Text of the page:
September 29, 2020

Part 5 of Four years on – Entrepreneurship and decision making

A reflection on our entrepreneurial journey as we are about to celebrate the fourth anniversary of Nishe.

“Constant decision making – small and big – is the crux of entrepreneurship. So, if you are not comfortable with making decisions and taking full ownership of the decisions made by you, then you might want to reconsider if entrepreneurship is really the route for you.”


I couldn’t find a good enough quote on the importance of decision making for entrepreneurship, so I made this up. Because, from my experience, it is such an integral part of entrepreneurial life.

At every step when running a business, there are choices to be made. It becomes the responsibility of the business owner(s) to make a choice at the right time. And, of course, to accept the consequences of choices made.

Parts of this decision making can surely be delegated. But the who, what, how and how much of delegation then become extremely important.

I am a very analytical and logical person. I mean, I try to apply logic even to emotional situations! While I identify that as my most important strength, I am also conscious that in certain situations, especially personal situations, I could appear as uncaring because of this.

This weakness notwithstanding, I like the fact that I am logical. And with a lot of practice, I have also gotten over my hesitation to speak my mind and say “no” when I am convinced I have to.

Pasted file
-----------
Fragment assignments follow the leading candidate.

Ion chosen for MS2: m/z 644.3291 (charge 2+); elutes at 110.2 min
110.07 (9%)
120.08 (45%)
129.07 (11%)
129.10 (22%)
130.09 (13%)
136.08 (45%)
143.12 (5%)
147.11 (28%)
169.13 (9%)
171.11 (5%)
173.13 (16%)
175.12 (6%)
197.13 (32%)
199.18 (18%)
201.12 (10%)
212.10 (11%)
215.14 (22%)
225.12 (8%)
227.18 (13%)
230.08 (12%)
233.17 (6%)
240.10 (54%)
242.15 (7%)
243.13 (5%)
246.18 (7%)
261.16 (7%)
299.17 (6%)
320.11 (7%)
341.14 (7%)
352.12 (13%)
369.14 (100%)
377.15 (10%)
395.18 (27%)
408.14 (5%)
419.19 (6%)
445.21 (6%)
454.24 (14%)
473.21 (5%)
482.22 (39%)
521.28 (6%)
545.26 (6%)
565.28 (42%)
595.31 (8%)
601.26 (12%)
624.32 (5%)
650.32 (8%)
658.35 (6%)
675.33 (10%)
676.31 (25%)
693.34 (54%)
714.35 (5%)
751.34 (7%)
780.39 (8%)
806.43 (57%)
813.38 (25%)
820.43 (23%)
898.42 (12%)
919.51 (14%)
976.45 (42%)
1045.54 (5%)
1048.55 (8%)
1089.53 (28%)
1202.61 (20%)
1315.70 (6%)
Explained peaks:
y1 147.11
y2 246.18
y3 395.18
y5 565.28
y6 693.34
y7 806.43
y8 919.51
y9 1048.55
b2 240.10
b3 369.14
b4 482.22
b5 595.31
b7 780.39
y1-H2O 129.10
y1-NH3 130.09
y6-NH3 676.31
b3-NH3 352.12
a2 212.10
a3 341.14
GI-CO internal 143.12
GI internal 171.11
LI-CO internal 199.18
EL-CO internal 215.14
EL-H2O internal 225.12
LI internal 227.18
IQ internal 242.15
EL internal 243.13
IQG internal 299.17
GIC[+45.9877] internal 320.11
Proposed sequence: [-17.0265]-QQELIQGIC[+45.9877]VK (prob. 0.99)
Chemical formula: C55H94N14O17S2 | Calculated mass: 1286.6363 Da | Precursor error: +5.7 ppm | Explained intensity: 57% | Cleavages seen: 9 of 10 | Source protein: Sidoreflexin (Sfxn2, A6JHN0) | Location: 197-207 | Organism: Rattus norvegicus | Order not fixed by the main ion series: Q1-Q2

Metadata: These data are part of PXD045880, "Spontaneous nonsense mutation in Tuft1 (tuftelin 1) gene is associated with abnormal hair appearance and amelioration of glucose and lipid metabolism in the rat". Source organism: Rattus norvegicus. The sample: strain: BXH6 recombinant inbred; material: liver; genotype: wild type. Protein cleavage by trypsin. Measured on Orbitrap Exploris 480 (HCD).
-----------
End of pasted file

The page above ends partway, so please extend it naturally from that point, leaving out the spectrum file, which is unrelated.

So, decision making comes pretty naturally to me. Fairness is a firm guide in my decision making. It’s extremely important that every decision that I make, and every decision that someone else makes which impacts me, is fair to both sides. The second one is not always easy to ensure – and there are times when I fight hard and there are times when I choose to let go. And those decisions are also made in a very logical fashion.

Even though I am the chief decision-maker of the firm, I expect my team to counsel me if they think things can be better or different. You can therefore expect regular chirpy discussions on various matters at Nishe office.

I also reflect on the impact of my decisions on others directly affected by them and make it a point to explain my rationale whenever I can. I find that, when grounded in fairness, it works most of the time, with the result that we as Nishe have a fantastic relationship based on trust and openness within our team and with our clients.

Difficult situations can still occasionally arise, and if I find that they are hard to fix, I have to make a choice to continue the relationship or walk away. Having done the most difficult walking away in my life (from PwC), the act doesn’t seem so daunting any more.


[For Part 1, please click Four years on – Part 1]

[For Part 2, please click Four years on – Part 2 : Why did I walk away?]

[For Part 3, please click Four years on – Part 3 : The Idea of Nishe]

[For Part 4, please click Four years on – Part 4 : Early days of Nishe]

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